Scott Brown’s daughter paid thousands to sing at campaign events


Campaign finance documents show that Massachusetts Republican Sen. Scott Brown's re-election campaign has paid his daughter Ayla brown $9,500 for performing at three campaign events.

The three paid events, listed as payments to Ambient Entertainment LLC, go back to December 2010 and include a pair of Christmas parties. Ayla Brown is a former "American Idol" contestant whose band has performed at several events with her father, going back to his first 2010 U.S. Senate campaign to replace the late Sen. Ted Kennedy.

Brown is currently locked in a tight re-election campaign against Elizabeth Warren.

Republicans have had their share of controversy when it comes to music played at their campaign events. But most of that furor has centered around musicians with liberal political views who object to having their hit songs played at Republican political rallies. Earlier this week, 80's one-hit wonder band "Survivor" sued Newt Gingrich over his use of the song "Eye of the Tiger" at his rallies.

On the flip side, it's refreshing to see a candidate's family member doing something other than awkwardly smiling and waving in the background of family photo-ops. Still, paying $10,000 to his own daughter will open Brown and his campaign to accusations of nepotism. Or, at the very least, of being tone deaf.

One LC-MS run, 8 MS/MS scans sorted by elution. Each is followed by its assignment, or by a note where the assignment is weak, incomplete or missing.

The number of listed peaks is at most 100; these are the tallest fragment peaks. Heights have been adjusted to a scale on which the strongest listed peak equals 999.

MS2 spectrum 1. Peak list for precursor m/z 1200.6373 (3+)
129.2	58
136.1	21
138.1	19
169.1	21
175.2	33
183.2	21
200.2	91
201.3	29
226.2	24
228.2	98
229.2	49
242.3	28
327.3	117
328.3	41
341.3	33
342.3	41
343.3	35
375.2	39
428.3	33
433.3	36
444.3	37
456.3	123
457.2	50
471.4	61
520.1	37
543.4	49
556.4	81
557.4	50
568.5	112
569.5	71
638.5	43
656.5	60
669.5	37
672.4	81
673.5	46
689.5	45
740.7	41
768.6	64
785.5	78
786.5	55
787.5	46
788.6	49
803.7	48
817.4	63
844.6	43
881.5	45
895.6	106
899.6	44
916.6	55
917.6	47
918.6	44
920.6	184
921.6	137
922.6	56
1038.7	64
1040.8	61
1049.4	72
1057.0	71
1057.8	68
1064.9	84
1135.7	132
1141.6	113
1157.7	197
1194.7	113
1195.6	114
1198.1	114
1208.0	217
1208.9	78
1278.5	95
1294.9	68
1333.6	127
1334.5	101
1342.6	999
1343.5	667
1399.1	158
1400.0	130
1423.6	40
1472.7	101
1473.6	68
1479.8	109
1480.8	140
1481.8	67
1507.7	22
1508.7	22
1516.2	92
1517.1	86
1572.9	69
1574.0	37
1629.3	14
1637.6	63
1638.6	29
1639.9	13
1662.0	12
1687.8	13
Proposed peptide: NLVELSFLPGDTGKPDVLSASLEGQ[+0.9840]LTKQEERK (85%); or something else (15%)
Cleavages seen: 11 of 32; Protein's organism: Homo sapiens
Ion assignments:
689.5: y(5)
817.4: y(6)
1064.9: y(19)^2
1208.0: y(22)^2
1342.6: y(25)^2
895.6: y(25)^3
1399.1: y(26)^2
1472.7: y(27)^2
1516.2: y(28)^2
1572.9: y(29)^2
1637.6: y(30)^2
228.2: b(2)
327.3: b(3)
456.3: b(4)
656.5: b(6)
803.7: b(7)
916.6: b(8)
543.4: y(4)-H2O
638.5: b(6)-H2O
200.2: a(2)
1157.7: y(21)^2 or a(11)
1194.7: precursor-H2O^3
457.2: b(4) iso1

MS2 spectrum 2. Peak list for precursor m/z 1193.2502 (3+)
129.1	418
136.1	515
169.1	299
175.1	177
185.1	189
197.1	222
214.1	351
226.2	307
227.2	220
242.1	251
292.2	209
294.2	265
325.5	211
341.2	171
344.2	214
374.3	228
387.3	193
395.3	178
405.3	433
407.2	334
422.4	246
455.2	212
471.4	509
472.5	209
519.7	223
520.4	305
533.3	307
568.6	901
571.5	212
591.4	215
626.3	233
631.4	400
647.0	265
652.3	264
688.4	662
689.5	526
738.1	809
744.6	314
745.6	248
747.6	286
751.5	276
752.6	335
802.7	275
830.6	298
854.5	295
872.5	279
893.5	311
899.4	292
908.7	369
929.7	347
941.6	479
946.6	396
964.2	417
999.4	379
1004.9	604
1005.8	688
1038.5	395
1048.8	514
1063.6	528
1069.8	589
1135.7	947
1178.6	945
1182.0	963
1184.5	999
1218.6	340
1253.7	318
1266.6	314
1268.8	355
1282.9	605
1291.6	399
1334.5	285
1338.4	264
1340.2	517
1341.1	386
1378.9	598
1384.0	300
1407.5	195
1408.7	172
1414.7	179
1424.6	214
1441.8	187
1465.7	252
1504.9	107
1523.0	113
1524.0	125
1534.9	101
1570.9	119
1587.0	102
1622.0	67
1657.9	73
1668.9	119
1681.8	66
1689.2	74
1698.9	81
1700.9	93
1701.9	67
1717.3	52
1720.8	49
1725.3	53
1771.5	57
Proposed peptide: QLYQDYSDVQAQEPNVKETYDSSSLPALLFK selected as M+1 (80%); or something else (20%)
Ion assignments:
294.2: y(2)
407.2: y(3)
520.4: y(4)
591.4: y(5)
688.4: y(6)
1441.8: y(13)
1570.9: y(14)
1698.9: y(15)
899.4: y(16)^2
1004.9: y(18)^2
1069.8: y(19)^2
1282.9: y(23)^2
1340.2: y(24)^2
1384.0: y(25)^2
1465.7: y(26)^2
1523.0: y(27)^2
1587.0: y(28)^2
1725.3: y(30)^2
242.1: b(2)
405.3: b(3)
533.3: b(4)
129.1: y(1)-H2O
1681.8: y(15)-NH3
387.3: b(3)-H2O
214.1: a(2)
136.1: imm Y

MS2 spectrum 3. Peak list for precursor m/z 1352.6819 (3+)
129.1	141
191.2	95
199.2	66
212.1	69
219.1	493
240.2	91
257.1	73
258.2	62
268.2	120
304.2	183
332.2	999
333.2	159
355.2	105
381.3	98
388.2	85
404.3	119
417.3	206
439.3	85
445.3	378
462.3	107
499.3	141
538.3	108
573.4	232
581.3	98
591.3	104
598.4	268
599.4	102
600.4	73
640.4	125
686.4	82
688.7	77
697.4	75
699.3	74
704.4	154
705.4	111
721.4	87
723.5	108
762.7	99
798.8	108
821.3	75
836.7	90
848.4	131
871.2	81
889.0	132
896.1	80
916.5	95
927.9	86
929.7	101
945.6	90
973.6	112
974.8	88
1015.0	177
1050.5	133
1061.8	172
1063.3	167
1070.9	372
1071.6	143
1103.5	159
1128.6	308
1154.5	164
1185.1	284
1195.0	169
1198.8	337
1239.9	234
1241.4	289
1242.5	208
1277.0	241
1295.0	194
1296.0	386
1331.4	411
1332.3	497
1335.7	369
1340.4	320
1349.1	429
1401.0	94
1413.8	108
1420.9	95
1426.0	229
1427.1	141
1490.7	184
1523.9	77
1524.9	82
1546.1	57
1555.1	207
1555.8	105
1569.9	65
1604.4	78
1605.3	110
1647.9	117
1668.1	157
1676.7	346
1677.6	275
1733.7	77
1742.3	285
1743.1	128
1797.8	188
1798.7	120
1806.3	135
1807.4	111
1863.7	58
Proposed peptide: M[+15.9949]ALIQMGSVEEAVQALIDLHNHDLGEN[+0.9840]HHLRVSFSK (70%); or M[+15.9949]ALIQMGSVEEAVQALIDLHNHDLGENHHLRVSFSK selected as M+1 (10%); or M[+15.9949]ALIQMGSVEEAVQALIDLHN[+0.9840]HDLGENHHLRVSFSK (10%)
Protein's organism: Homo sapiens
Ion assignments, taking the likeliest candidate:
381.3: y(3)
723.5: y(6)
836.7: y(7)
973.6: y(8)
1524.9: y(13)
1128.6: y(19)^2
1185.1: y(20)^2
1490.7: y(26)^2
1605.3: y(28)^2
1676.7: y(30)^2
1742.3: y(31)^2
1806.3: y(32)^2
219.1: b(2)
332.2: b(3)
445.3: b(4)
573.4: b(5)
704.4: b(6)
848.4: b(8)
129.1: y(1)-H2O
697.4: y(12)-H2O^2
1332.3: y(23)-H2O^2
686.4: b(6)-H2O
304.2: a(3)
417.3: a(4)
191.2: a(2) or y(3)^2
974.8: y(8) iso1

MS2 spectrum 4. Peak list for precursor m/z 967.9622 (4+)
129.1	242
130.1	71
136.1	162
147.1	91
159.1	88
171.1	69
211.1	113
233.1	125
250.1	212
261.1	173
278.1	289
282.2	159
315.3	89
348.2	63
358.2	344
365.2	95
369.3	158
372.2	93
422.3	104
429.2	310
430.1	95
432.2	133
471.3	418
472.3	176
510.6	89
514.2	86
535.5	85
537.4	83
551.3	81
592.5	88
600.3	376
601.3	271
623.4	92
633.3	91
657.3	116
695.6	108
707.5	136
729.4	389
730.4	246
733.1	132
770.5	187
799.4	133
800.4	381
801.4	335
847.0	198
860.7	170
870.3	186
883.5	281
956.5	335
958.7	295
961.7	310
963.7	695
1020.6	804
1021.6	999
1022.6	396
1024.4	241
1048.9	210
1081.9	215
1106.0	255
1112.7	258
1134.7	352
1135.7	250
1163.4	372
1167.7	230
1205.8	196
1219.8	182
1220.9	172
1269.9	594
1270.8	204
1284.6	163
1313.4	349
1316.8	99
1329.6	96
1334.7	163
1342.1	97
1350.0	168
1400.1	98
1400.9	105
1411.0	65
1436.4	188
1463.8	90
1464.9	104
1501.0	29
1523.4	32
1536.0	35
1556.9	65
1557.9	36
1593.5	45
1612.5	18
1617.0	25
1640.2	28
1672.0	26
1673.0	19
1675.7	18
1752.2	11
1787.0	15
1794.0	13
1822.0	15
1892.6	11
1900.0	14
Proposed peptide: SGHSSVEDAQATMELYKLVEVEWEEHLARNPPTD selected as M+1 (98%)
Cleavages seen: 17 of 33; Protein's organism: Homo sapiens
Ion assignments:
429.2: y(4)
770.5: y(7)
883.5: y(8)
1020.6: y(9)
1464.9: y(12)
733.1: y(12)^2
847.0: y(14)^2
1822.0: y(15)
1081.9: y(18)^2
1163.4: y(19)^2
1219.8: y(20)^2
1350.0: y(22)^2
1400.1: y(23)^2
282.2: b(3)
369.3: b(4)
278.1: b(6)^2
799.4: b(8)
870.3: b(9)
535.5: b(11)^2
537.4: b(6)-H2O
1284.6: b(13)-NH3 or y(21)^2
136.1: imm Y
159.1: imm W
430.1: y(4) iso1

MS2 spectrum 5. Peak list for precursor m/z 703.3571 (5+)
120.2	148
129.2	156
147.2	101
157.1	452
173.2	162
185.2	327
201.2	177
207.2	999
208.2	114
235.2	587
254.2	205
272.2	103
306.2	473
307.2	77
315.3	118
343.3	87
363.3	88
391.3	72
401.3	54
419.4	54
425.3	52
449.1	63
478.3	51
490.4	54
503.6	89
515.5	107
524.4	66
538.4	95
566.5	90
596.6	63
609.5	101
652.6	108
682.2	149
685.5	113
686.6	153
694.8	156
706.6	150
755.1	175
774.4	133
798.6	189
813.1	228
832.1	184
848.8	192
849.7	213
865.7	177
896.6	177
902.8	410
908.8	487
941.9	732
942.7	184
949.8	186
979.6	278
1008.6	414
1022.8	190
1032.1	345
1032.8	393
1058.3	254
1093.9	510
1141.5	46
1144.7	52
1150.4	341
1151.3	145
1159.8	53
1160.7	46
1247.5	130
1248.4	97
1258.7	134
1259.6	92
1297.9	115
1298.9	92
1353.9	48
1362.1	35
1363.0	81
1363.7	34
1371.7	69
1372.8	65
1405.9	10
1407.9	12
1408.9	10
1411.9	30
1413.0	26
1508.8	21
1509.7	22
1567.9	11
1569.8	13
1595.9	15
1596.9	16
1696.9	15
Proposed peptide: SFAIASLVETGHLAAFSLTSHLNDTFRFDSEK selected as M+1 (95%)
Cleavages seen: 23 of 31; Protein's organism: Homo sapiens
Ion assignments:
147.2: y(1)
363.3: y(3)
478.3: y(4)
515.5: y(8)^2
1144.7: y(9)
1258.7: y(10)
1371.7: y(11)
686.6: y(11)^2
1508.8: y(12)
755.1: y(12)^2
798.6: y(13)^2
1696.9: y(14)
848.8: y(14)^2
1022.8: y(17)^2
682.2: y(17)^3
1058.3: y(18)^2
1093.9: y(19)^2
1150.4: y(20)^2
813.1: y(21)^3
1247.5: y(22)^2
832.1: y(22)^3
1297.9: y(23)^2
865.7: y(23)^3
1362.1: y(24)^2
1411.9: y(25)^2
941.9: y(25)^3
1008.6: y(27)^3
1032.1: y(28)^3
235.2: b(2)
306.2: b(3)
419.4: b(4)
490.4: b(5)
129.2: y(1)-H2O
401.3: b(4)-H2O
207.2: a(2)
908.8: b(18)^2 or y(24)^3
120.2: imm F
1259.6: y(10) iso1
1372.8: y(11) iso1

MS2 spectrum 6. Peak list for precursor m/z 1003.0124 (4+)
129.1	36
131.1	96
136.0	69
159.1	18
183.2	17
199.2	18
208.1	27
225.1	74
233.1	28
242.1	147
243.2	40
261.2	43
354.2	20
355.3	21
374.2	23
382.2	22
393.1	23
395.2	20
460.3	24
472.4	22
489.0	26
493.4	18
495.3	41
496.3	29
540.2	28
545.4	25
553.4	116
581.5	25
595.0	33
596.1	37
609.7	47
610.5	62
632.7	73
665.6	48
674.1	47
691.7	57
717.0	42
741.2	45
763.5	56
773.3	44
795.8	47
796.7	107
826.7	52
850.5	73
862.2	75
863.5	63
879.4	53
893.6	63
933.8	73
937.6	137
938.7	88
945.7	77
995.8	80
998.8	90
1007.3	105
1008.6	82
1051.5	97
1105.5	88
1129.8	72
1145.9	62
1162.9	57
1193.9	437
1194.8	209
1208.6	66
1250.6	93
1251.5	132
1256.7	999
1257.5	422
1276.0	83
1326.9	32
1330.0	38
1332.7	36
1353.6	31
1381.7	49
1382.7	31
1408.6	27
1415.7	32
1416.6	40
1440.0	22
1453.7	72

The Boston Globe reports that federal election law permits Brown's campaign to pay his daughter's band for the performances at "fair market value," but also allows her to volunteer her services at no charge. The Brown campaign was not able to specify how much of the funds went directly to Ayla Brown and what percentages went to her fellow bandmates.

More specifically, campaign manager Jim Barnett tells the Globe that Ayla Brown and her band were paid to avoid asking her fellow musicians to effectively endorse candidate Brown by volunteering at his official events.

"Everything was done properly and in full compliance with [Federal Election Commission] regulations,'' Barnett said in a statement. "It is far more impractical to sort out any individual band member's relatively small cut of the compensation and reimbursement than to simply pay the band the fair market value for their services. It would have been entirely inappropriate to suggest to other band members that they donate their professional services to the father of their lead singer.''

Ayla Brown lives in Nashville and is under contract to sing the national anthem at Philadelphia 76ers games. She also performs in Massachusetts.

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